Getting to your specific question, the United States has provided around $900 million in economic assistance to Kosovo over the last 18 years or so. I see the results of that all the time. Whether I’m talking about raspberries, wooden furniture, shoes, government statistics, the foundations of Kosovo’s governing structures- all of these things we have played a contributory role in over the years and I see it all the time. Yes, I think it is being used in a good way. Are there one or two projects over the years that didn’t go as well as we thought? Probably, that’s life, that probably happens for the media too. But absolutely we are pleased with the results and we are going to keep working on things like that.

Koha Ditore: Before we conclude I wanted to ask you one last question about the recent decision of the Supreme Court, which actually reversed the previous decision of the Election Commission to decertify several candidates because of their court records. You expressed regret about this decision, what was the regret concretely about? Because we understand that among those who were initially decertified there was a case of a person who is a Member of Parliament and to the public it is a little bit odd that one should be able to run for Parliament but then be disqualified for the local level.

Ambassador Delawie: I think it is important to understand exactly what happened. Through the Parliamentary elections in June, candidates would self-certify that they had not been convicted of a crime that would make it illegal for them to run. Starting with the municipal elections just a month ago, the courts reviewed the candidate lists and compared it with the database of people who had convictions. In the past people were self-certifying that they had not been convicted. For the municipal elections, the courts reviewed the names and flagged the names where convictions happened. That is the difference- whether you self-certify or whether someone else approves you.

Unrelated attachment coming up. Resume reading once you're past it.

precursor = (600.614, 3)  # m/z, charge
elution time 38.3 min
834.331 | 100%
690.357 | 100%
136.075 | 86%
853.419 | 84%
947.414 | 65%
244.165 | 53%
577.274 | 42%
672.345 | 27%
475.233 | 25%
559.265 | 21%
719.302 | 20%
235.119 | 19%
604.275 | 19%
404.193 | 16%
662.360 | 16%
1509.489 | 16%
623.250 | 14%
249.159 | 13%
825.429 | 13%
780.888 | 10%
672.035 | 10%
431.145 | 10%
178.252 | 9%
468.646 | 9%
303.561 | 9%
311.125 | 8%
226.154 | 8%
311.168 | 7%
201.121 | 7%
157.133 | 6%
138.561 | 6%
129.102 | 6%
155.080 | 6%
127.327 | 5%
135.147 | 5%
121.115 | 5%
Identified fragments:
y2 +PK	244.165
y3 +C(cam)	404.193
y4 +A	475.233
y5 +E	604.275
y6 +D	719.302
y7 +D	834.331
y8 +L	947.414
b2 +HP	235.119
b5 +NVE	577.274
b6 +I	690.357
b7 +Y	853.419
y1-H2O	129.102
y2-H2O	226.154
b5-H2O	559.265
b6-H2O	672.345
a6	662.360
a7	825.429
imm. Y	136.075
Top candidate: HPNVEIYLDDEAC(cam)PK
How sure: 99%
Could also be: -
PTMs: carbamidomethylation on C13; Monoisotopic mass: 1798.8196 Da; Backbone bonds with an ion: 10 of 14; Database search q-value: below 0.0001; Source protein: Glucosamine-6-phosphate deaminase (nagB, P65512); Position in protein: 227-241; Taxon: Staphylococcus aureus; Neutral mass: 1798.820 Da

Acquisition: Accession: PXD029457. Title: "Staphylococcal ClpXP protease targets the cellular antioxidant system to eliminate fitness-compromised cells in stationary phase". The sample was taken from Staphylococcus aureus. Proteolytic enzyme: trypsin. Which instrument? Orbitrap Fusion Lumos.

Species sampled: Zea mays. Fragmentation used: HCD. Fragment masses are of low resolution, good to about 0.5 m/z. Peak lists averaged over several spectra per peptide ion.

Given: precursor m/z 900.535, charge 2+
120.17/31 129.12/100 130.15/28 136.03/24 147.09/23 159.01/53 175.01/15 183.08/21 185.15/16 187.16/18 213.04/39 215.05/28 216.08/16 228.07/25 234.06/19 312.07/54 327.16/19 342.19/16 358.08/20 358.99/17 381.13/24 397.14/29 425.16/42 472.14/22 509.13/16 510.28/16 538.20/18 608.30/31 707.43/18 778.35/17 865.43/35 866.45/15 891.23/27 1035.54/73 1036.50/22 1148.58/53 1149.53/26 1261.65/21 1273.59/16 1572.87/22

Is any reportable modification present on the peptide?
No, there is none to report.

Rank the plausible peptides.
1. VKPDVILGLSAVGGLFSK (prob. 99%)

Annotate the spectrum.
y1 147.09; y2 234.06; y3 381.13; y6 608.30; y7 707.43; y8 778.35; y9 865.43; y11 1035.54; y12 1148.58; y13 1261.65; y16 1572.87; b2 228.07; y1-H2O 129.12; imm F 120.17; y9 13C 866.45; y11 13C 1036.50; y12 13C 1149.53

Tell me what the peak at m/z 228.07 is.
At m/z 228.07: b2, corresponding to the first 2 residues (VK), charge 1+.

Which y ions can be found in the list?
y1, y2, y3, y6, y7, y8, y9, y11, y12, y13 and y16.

We are unhappy with the outcome of the decision because we feel that Kosovo voters are looking for candidates for municipal assemblies, for mayors’ races, that don’t have criminal pasts. With this decision, these 86, or whatever the number, people that have been disqualified will be able to run.

Koha Ditore: But it is a decision of the Supreme Court so it all comes down to the Supreme Court has decided in this case wrongly?

Ambassador Delawie: I try to avoid talking about decisions by judges because judicial independence is such an important issue. But, that is why I talked about the outcome. The outcome is that these people who have criminal pasts will be able to run. We know from public opinion polls that Kosovo citizens are tired of politicians acting with impunity in the face of justice. This outcome just feeds that perception.

And it is up to Kosovo’s voters, I hope, to take that into account as they make their decision at the voting booth next month.

Koha Ditore: Ambassador, thank you.

Ambassador Delawie: Thank you very much.